Table_4_What Do Nectarivorous Bats Like? Nectar Composition in Bromeliaceae With Special Emphasis on Bat-Pollinated Species.docx (691.83 kB)

Table_4_What Do Nectarivorous Bats Like? Nectar Composition in Bromeliaceae With Special Emphasis on Bat-Pollinated Species.docx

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posted on 21.02.2019 by Thomas Göttlinger, Michael Schwerdtfeger, Kira Tiedge, Gertrud Lohaus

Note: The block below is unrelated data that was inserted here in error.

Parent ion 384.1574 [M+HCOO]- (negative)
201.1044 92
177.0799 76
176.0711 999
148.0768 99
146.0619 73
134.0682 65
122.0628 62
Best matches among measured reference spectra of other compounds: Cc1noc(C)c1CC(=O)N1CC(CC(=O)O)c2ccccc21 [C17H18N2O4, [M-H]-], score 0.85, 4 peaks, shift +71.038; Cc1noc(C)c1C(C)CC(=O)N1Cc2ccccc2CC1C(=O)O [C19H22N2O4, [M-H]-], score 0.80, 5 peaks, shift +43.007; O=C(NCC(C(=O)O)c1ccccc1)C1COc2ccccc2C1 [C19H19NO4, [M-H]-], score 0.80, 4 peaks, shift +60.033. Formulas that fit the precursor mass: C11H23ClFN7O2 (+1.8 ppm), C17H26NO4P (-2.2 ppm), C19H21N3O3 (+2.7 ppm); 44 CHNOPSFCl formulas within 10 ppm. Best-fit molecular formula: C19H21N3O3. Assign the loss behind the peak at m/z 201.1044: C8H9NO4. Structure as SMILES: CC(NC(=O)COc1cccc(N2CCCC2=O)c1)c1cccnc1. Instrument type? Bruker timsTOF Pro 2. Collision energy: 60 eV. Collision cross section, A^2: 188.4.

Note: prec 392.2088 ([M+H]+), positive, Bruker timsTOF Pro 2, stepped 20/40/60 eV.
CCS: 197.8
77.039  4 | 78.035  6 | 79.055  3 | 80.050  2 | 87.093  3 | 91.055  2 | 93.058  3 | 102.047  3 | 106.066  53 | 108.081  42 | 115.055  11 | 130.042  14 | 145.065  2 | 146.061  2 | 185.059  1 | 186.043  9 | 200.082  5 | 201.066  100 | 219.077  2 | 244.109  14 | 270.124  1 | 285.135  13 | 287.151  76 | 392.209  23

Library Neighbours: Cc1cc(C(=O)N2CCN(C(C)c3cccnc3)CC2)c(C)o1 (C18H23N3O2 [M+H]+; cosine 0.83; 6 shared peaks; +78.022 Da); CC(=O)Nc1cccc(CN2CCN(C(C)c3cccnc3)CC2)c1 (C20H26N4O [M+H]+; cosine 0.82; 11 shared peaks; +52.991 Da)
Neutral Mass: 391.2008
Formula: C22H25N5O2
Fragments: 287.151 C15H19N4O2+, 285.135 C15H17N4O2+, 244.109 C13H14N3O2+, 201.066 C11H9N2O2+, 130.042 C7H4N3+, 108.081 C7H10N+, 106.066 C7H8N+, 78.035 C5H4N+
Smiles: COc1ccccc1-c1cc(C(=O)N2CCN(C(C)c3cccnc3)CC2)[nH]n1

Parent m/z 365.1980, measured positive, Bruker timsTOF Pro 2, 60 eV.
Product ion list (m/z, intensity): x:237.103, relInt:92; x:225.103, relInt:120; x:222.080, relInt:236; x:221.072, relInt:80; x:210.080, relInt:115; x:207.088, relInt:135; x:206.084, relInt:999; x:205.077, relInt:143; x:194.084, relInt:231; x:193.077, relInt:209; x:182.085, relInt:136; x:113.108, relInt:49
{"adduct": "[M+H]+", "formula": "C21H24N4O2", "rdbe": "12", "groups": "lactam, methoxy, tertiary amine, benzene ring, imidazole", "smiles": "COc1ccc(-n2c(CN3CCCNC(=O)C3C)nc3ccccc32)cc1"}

Floral nectar is the most important reward for pollinators and an integral component of the pollination syndrome. Nectar research has mainly focused on sugars or amino acids, whereas more comprehensive studies on the nectar composition of closely related plant species with different pollination types are rather limited. Nectar composition as well as concentrations of sugars, amino acids, inorganic ions, and organic acids were analyzed for 147 species of Bromeliaceae. This plant family shows a high diversity in terms of floral morphology, flowering time, and predominant pollination types (trochilophilous, trochilophilous/entomophilous, psychophilous, sphingophilous, chiropterophilous). Based on the analyses, we examined the relationship between nectar traits and pollination type in this family. Nectar of all analyzed species contained high amounts of sugars with different proportions of glucose, fructose, and sucrose. The total concentrations of amino acids, inorganic cations, and anions, or organic acids were much lower. The analyses revealed that the sugar composition, the concentrations of inorganic cations and anions as well as the concentration of malate in nectar of bat-pollinated species differed significantly from nectar of species with other pollination types. Flowers of bat-pollinated species contained a higher volume of nectar, which results in a total of about 25-fold higher amounts of sugar in bat-pollinated species than in insect-pollinated species. This difference was even higher for amino acids, inorganic anions and cations, and organic acids (between 50 and 100-fold). In general, bat-pollinated plant species invest large amounts of organic and inorganic compounds for their pollinators. Furthermore, statistical analyses reveal that the characteristics of nectar in Bromeliaceae are more strongly determined by the pollinator type rather than by taxonomic groups or phylogenetic relations. However, a considerable part of the variance cannot be explained by either of the variables, which means that additional factors must be responsible for the differences in the nectar composition.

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